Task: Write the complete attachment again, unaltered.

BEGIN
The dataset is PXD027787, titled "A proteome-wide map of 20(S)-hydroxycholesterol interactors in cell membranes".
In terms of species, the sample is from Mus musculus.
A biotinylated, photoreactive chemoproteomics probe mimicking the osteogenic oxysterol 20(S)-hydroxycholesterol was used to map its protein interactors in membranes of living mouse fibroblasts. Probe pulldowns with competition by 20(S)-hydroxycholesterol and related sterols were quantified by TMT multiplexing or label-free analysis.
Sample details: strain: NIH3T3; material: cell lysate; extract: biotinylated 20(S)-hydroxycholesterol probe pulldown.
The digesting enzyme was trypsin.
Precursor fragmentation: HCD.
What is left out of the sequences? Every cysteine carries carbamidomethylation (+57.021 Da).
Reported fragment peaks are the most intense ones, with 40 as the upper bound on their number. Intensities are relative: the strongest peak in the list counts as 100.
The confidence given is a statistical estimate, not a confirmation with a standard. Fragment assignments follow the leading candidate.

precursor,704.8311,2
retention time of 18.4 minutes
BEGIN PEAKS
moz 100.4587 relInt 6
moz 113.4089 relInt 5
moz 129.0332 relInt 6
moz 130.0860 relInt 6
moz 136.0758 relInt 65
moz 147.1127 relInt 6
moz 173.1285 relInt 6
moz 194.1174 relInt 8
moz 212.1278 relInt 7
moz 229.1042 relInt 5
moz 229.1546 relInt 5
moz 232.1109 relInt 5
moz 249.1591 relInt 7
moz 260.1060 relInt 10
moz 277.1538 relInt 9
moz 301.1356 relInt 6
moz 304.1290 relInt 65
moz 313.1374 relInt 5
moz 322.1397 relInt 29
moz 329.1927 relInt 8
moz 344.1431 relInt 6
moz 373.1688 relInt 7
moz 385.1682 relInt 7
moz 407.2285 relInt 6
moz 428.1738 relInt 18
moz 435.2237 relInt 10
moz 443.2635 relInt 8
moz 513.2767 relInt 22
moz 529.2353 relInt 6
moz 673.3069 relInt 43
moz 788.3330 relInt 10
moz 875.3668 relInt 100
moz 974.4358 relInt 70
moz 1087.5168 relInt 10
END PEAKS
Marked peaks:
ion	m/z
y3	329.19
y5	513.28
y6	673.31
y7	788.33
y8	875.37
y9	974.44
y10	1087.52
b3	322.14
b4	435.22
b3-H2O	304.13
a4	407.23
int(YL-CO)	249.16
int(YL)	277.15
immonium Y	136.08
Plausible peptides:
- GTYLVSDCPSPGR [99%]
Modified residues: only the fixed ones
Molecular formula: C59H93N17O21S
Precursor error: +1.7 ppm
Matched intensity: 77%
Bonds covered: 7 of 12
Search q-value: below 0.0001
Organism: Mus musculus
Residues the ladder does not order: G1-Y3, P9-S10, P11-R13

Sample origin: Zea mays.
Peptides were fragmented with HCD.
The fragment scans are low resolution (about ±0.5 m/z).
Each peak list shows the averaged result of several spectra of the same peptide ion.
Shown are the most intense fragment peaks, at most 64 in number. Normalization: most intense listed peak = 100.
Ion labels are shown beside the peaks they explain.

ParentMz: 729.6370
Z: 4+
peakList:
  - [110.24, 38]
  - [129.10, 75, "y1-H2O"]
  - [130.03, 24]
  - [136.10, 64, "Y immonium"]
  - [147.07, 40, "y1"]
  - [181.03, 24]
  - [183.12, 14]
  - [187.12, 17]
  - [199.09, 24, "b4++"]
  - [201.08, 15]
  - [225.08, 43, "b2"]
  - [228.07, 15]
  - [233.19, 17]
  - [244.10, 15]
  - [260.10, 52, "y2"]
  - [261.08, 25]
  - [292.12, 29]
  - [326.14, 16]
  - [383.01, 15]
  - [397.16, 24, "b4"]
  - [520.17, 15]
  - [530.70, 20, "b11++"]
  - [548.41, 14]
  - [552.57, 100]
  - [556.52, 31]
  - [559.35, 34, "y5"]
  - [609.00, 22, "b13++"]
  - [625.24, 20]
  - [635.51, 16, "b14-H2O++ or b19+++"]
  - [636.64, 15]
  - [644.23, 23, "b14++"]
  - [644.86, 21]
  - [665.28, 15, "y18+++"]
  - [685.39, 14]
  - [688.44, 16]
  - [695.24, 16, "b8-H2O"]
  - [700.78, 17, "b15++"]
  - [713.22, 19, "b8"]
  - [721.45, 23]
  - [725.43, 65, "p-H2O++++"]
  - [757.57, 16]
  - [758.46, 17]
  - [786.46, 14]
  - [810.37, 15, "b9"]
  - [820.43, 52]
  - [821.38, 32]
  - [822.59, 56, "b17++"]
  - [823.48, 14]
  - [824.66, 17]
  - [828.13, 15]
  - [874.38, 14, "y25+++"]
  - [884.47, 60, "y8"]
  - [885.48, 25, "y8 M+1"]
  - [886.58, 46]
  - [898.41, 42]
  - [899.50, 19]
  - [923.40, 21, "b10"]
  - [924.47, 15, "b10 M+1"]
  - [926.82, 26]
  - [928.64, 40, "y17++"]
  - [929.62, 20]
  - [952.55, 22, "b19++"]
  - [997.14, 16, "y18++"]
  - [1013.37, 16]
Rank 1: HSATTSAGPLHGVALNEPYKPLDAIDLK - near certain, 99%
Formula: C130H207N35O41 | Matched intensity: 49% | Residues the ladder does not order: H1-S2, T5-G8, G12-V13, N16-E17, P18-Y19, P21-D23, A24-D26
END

The dataset is PXD027787, titled "A proteome-wide map of 20(S)-hydroxycholesterol interactors in cell membranes".
In terms of species, the sample is from Mus musculus.
A biotinylated, photoreactive chemoproteomics probe mimicking the osteogenic oxysterol 20(S)-hydroxycholesterol was used to map its protein interactors in membranes of living mouse fibroblasts. Probe pulldowns with competition by 20(S)-hydroxycholesterol and related sterols were quantified by TMT multiplexing or label-free analysis.
Sample details: strain: NIH3T3; material: cell lysate; extract: biotinylated 20(S)-hydroxycholesterol probe pulldown.
The digesting enzyme was trypsin.
Precursor fragmentation: HCD.
What is left out of the sequences? Every cysteine carries carbamidomethylation (+57.021 Da).
Reported fragment peaks are the most intense ones, with 40 as the upper bound on their number. Intensities are relative: the strongest peak in the list counts as 100.
The confidence given is a statistical estimate, not a confirmation with a standard. Fragment assignments follow the leading candidate.

precursor,704.8311,2
retention time of 18.4 minutes
BEGIN PEAKS
moz 100.4587 relInt 6
moz 113.4089 relInt 5
moz 129.0332 relInt 6
moz 130.0860 relInt 6
moz 136.0758 relInt 65
moz 147.1127 relInt 6
moz 173.1285 relInt 6
moz 194.1174 relInt 8
moz 212.1278 relInt 7
moz 229.1042 relInt 5
moz 229.1546 relInt 5
moz 232.1109 relInt 5
moz 249.1591 relInt 7
moz 260.1060 relInt 10
moz 277.1538 relInt 9
moz 301.1356 relInt 6
moz 304.1290 relInt 65
moz 313.1374 relInt 5
moz 322.1397 relInt 29
moz 329.1927 relInt 8
moz 344.1431 relInt 6
moz 373.1688 relInt 7
moz 385.1682 relInt 7
moz 407.2285 relInt 6
moz 428.1738 relInt 18
moz 435.2237 relInt 10
moz 443.2635 relInt 8
moz 513.2767 relInt 22
moz 529.2353 relInt 6
moz 673.3069 relInt 43
moz 788.3330 relInt 10
moz 875.3668 relInt 100
moz 974.4358 relInt 70
moz 1087.5168 relInt 10
END PEAKS
Marked peaks:
ion	m/z
y3	329.19
y5	513.28
y6	673.31
y7	788.33
y8	875.37
y9	974.44
y10	1087.52
b3	322.14
b4	435.22
b3-H2O	304.13
a4	407.23
int(YL-CO)	249.16
int(YL)	277.15
immonium Y	136.08
Plausible peptides:
- GTYLVSDCPSPGR [99%]
Modified residues: only the fixed ones
Molecular formula: C59H93N17O21S
Precursor error: +1.7 ppm
Matched intensity: 77%
Bonds covered: 7 of 12
Search q-value: below 0.0001
Organism: Mus musculus
Residues the ladder does not order: G1-Y3, P9-S10, P11-R13

Sample origin: Zea mays.
Peptides were fragmented with HCD.
The fragment scans are low resolution (about ±0.5 m/z).
Each peak list shows the averaged result of several spectra of the same peptide ion.
Shown are the most intense fragment peaks, at most 64 in number. Normalization: most intense listed peak = 100.
Ion labels are shown beside the peaks they explain.

ParentMz: 729.6370
Z: 4+
peakList:
  - [110.24, 38]
  - [129.10, 75, "y1-H2O"]
  - [130.03, 24]
  - [136.10, 64, "Y immonium"]
  - [147.07, 40, "y1"]
  - [181.03, 24]
  - [183.12, 14]
  - [187.12, 17]
  - [199.09, 24, "b4++"]
  - [201.08, 15]
  - [225.08, 43, "b2"]
  - [228.07, 15]
  - [233.19, 17]
  - [244.10, 15]
  - [260.10, 52, "y2"]
  - [261.08, 25]
  - [292.12, 29]
  - [326.14, 16]
  - [383.01, 15]
  - [397.16, 24, "b4"]
  - [520.17, 15]
  - [530.70, 20, "b11++"]
  - [548.41, 14]
  - [552.57, 100]
  - [556.52, 31]
  - [559.35, 34, "y5"]
  - [609.00, 22, "b13++"]
  - [625.24, 20]
  - [635.51, 16, "b14-H2O++ or b19+++"]
  - [636.64, 15]
  - [644.23, 23, "b14++"]
  - [644.86, 21]
  - [665.28, 15, "y18+++"]
  - [685.39, 14]
  - [688.44, 16]
  - [695.24, 16, "b8-H2O"]
  - [700.78, 17, "b15++"]
  - [713.22, 19, "b8"]
  - [721.45, 23]
  - [725.43, 65, "p-H2O++++"]
  - [757.57, 16]
  - [758.46, 17]
  - [786.46, 14]
  - [810.37, 15, "b9"]
  - [820.43, 52]
  - [821.38, 32]
  - [822.59, 56, "b17++"]
  - [823.48, 14]
  - [824.66, 17]
  - [828.13, 15]
  - [874.38, 14, "y25+++"]
  - [884.47, 60, "y8"]
  - [885.48, 25, "y8 M+1"]
  - [886.58, 46]
  - [898.41, 42]
  - [899.50, 19]
  - [923.40, 21, "b10"]
  - [924.47, 15, "b10 M+1"]
  - [926.82, 26]
  - [928.64, 40, "y17++"]
  - [929.62, 20]
  - [952.55, 22, "b19++"]
  - [997.14, 16, "y18++"]
  - [1013.37, 16]
Rank 1: HSATTSAGPLHGVALNEPYKPLDAIDLK - near certain, 99%
Formula: C130H207N35O41 | Matched intensity: 49% | Residues the ladder does not order: H1-S2, T5-G8, G12-V13, N16-E17, P18-Y19, P21-D23, A24-D26